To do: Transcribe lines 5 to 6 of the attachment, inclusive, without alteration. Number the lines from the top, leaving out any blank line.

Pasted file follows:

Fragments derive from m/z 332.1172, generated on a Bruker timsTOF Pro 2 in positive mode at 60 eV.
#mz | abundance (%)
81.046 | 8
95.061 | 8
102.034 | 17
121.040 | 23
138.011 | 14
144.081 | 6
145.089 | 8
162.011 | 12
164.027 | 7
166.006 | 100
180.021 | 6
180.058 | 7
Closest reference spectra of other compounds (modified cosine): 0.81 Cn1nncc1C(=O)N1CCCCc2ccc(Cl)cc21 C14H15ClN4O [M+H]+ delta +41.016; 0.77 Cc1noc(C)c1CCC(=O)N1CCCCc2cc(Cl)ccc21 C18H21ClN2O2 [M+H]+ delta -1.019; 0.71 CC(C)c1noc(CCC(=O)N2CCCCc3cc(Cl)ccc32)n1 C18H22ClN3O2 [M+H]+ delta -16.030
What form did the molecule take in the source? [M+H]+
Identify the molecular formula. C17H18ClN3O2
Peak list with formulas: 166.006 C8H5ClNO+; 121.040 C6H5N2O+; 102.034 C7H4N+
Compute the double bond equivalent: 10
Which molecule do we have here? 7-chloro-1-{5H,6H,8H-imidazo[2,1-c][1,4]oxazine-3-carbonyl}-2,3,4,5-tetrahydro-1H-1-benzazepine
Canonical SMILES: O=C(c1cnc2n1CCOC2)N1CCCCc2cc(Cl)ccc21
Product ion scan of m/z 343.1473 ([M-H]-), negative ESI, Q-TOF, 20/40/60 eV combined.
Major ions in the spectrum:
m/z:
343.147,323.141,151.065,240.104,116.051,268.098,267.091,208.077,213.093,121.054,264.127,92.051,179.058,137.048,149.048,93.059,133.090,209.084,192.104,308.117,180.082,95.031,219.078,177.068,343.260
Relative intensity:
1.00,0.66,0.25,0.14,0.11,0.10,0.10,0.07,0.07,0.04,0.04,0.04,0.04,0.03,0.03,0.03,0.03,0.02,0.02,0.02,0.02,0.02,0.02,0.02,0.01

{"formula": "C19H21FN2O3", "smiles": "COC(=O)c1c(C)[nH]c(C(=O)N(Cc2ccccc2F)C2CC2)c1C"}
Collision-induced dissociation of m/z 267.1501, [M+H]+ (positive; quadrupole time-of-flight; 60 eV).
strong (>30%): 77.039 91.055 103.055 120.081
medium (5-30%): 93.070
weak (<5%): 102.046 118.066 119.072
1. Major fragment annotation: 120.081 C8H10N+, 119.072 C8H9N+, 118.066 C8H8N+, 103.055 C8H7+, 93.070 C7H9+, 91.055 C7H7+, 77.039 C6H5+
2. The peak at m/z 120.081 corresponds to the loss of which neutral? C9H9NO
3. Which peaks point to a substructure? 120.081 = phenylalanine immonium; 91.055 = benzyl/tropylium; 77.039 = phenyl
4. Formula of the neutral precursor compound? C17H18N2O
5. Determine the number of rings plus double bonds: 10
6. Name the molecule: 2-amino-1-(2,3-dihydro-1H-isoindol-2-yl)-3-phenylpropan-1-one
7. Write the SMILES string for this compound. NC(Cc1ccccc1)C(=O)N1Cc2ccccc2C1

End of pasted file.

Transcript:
102.034 | 17
121.040 | 23